Retail sales figures for December showed a relatively strong trend in 4Q17, although part of that reflects a rebound from hurricane effects in 3Q17. Core CPI inflation was a bit higher than anticipated in December, but that doesn’t mean that the low inflation trend is over. However, eighteen states raised their minimum wages in January, and some expect this to flow through to higher prices. Perhaps.
Customer Success (CS) adoption is on the rise and has reached a tipping point: more than 52 percent of the companies surveyed by TSIA in a 2017 study have established CS practices within their organizations. No doubt, many more will follow in 2018 as the business case for CS is undeniable. Recently, I had the chance to catch up with Phil Nanus, TSIA’s VP Research, Customer Success, to discuss the survey findings and get his advice for Cisco partners in the early stages of CS adoption.
Prior to seasonal adjustment, holiday payrolls (retail, couriers) rose by 202,100 (vs. 283,200 a year ago), but November was a lot stronger (+531,500 vs. 2016’s +438,100). Private-sector payroll growth in 2017 was about the same as in 2016, but that was due largely to a decline in the unemployment rate (to 4.1%, from 4.7% a year ago). The unemployment rate cannot fall forever. A steady unemployment rate would be consistent with monthly growth in nonfarm payrolls of less than 100,000.
Muck Rack makes it simple to find people, tweets, or articles that mention any name, keyword, company, hashtag etc. We've compiled this guide to help you make the most of your search.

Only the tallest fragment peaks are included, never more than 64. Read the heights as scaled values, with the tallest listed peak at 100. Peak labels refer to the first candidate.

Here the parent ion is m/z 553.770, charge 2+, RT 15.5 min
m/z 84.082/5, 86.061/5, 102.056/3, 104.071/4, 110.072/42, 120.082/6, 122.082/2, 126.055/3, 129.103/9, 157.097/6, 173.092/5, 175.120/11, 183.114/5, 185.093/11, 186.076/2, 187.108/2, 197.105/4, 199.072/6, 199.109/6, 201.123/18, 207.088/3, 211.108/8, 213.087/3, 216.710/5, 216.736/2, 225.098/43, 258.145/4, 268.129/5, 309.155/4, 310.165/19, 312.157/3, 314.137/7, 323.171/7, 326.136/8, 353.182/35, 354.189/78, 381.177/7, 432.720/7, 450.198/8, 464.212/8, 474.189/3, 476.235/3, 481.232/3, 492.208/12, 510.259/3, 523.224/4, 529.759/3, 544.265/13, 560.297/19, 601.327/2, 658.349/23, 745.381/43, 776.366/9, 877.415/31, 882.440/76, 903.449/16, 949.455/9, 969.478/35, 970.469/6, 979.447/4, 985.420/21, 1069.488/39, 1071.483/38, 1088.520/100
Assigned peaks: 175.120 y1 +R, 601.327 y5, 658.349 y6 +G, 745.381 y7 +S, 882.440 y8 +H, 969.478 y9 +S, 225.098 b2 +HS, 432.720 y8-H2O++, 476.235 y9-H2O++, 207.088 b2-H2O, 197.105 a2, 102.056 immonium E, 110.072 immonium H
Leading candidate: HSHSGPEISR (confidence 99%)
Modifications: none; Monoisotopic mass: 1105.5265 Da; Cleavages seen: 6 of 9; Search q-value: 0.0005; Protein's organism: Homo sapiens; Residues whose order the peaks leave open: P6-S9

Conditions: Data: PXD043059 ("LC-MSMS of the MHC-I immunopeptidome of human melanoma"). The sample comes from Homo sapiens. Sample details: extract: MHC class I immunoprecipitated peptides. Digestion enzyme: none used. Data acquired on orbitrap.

Selecting a term
Start searching tweets, articles from media outlets, articles mentioned in tweets, journalists'
names, titles and bios with some suggested searches:
Companies or Topics (e.g. iPhone, Microsoft)
Phrases (e.g. "cloud computing") — use quotes to keep the terms together
Twitter handles (e.g. @username) — returns those who have mentioned or replied to
Names (e.g. "David Pogue")
Hashtags (e.g. #sxsw, #london2012)
Bio details (e.g. vegan, Olympics, father)
Muck Rack's Advanced Search allows for many boolean operators.
Find results that mention multiple specified terms, use AND or
+. For example, ensure each result contains both Elon Musk and Mark Zuckerberg by
searching Musk AND Zuckerberg or Musk + Zuckerberg.
Use the operators OR or , to broaden your search when you'd like either of
multiple terms to appear in results. (This is the default behavior of our search when no operators
are used). For example, results will contain either cake or cookie by searching cake OR cookie or cake,cookie
Use NOT or - to subtract results from your search. For
example, searching Disney will yield results about the Walt Disney Company as well as Walt Disney
World Resort. To exclude mentions of Disney World, search for Disney -World or Disney
When using one of these operators with a phrase, enclose it in quotation marks. For example, you can
find results about smartphones excluding Apple's iPhone 4S by searching smartphone -"iPhone
Exact case matching or punctuation
If you're searching for a brand name or keyword that relies on specific punctuation marks or capitalization, you can
find results that match your exact query by adding matchcase: before the keyword you're searching for, like matchcase:E*TRADE .
Use parentheses to separate multiple
boolean phrases. For example, to find journalists talking about having fun in Disney World or
Disneyland, search for ("disney world" OR disneyland) AND fun.
An asterisk can be used to search for any variation of a root word truncated by the asterisk. For example, searching for admin* will return results for administrator, administration, administer, administered, etc.
A near operator is an AND operator where you can control the distance between the words. You can vary the distance the near operation uses by adding a forward slash and number (between 0-99) such as strawberries NEAR/10 "whipped cream", which means the strawberries must exist within 10 words of "whipped cream".